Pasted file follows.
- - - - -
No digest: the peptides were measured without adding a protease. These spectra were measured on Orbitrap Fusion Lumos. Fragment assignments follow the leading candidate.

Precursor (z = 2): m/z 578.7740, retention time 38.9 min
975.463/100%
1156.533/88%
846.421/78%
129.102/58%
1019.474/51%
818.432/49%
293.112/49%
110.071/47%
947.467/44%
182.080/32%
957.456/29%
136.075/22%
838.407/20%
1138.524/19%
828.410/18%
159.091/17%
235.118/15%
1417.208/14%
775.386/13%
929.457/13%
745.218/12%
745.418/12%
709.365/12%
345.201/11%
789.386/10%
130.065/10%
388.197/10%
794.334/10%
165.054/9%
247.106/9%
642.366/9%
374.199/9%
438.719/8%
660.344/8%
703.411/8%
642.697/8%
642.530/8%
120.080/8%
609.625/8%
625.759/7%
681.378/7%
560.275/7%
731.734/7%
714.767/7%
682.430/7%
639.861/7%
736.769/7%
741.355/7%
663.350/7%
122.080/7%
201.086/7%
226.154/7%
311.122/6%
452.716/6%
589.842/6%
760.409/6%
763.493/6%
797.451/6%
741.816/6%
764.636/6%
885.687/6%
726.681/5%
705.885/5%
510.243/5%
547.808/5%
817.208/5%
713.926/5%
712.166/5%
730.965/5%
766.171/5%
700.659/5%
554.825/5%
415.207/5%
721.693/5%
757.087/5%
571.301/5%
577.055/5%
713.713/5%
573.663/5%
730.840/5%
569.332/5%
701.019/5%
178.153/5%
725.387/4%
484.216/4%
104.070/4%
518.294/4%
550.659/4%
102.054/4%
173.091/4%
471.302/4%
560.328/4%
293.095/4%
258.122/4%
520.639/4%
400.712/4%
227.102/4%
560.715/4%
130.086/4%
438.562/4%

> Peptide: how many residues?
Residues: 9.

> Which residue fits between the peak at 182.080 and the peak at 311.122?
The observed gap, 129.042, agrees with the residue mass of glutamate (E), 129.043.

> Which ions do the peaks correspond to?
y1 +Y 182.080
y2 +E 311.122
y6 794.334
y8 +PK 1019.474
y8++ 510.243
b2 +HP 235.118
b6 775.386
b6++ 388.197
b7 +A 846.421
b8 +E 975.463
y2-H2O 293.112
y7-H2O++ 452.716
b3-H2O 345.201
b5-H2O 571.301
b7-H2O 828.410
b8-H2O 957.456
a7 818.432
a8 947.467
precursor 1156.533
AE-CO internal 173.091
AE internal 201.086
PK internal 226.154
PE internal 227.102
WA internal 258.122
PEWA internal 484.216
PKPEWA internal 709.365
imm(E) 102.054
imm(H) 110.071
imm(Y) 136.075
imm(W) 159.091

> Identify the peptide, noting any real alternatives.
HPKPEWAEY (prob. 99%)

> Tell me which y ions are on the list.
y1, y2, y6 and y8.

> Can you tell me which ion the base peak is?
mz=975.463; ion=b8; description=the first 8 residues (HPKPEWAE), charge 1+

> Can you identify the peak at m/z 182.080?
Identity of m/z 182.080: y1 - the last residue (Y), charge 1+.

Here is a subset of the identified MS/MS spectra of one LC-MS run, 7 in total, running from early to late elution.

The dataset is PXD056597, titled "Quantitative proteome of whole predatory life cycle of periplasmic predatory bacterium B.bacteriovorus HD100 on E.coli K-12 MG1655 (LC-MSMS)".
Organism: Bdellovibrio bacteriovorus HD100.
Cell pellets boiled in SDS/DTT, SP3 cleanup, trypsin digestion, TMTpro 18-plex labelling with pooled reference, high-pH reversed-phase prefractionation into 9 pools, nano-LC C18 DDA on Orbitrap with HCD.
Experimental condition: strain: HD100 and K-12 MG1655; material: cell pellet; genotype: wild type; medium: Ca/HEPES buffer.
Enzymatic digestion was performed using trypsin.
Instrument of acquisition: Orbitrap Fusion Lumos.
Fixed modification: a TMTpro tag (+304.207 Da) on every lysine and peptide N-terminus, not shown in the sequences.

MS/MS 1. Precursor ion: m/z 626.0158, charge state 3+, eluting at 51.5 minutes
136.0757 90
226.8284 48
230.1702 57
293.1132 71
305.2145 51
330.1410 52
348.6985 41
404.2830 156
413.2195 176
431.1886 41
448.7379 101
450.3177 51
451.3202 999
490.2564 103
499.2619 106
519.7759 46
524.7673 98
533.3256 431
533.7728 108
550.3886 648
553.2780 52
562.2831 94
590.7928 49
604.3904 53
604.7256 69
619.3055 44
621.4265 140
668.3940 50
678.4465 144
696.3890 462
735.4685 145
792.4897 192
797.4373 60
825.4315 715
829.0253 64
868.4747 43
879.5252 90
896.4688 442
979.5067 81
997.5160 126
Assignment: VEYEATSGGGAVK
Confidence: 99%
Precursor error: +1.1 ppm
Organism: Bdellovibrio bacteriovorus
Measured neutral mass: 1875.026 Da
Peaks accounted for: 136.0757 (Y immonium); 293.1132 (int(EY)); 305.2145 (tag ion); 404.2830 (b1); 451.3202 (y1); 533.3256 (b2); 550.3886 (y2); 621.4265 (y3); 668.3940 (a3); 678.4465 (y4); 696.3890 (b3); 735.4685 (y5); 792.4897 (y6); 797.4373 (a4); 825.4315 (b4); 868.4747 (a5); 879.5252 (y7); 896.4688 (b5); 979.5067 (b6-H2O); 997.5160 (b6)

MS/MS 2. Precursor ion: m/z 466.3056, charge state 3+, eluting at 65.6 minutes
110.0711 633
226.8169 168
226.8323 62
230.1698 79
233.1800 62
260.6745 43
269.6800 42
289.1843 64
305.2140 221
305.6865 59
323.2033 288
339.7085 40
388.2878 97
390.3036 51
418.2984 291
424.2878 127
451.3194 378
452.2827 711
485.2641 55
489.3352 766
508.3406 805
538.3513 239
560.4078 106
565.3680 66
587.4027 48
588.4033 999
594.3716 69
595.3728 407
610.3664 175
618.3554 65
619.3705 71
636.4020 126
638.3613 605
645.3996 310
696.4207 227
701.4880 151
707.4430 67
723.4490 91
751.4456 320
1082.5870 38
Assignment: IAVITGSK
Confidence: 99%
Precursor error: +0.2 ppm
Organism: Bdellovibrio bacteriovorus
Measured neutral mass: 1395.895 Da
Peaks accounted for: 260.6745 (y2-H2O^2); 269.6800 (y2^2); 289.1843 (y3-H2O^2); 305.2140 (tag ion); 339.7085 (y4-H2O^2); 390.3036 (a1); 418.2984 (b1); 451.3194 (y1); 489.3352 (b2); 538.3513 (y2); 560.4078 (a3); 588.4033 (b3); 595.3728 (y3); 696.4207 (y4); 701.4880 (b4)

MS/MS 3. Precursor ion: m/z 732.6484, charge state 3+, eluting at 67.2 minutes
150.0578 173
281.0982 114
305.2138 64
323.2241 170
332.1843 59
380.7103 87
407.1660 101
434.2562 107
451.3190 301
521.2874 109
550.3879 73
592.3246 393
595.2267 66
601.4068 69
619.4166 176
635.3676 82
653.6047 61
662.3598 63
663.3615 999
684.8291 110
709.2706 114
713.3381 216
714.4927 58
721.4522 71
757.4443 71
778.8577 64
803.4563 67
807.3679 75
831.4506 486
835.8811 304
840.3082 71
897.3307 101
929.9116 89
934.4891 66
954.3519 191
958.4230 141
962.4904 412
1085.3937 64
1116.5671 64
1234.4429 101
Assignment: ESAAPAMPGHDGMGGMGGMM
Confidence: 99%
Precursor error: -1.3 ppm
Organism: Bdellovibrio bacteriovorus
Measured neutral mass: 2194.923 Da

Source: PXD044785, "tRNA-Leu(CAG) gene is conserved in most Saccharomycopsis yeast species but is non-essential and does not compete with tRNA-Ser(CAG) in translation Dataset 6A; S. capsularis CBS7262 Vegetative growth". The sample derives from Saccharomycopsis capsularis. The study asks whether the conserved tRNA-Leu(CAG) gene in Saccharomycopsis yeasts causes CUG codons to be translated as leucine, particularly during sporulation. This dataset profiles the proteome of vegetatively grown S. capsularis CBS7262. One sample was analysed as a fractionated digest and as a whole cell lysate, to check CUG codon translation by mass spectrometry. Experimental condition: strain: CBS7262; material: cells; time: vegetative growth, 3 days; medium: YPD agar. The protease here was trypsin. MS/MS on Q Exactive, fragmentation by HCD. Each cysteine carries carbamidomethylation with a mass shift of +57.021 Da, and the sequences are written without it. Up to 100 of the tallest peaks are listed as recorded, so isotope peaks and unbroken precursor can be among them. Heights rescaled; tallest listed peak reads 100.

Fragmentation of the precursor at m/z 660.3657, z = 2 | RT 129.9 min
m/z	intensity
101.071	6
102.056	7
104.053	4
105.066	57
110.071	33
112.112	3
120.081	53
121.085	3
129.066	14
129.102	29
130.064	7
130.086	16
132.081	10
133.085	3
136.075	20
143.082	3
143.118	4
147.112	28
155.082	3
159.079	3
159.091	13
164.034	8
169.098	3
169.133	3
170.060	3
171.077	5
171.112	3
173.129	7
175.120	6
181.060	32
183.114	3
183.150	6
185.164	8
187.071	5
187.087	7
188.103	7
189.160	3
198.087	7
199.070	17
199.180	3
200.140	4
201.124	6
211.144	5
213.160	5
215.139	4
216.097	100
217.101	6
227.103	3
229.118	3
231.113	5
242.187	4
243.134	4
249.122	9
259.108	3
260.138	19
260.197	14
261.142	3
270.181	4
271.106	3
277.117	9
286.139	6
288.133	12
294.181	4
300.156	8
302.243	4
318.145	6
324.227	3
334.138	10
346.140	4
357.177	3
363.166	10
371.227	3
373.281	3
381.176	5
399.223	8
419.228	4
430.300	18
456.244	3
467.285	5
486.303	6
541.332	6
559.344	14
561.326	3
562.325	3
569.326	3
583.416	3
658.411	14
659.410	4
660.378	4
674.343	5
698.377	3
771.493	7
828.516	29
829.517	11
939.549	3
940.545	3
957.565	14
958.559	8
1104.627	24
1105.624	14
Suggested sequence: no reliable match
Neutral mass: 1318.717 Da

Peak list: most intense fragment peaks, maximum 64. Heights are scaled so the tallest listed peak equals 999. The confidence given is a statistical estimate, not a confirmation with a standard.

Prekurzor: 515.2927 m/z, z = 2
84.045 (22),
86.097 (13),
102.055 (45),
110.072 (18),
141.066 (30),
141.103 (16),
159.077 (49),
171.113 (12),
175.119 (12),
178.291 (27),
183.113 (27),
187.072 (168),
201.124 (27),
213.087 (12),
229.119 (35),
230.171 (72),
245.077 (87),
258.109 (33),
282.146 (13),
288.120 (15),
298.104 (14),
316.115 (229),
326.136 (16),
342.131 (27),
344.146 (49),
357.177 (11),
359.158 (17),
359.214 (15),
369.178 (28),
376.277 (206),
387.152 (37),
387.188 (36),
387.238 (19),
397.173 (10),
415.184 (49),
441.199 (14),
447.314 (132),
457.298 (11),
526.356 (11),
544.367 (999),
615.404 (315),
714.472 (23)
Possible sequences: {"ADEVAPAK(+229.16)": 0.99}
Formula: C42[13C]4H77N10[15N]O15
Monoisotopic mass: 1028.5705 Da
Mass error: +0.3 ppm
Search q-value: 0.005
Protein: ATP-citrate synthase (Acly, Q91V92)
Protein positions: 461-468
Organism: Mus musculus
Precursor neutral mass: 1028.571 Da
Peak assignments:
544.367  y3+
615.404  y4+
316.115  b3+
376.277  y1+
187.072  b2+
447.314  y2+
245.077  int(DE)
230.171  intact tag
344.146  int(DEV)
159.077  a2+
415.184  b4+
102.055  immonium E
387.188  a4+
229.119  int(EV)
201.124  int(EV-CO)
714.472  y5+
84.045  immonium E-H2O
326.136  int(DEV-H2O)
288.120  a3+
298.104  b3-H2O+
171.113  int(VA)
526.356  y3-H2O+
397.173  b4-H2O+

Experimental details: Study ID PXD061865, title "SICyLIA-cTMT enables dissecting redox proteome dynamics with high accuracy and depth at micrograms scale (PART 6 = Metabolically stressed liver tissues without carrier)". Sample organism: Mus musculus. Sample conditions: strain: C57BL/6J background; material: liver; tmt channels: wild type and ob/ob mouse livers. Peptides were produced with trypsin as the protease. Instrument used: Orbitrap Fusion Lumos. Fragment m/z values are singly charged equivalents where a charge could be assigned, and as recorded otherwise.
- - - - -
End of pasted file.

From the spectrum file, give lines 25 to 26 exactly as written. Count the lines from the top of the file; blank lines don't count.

709.365/12%
345.201/11%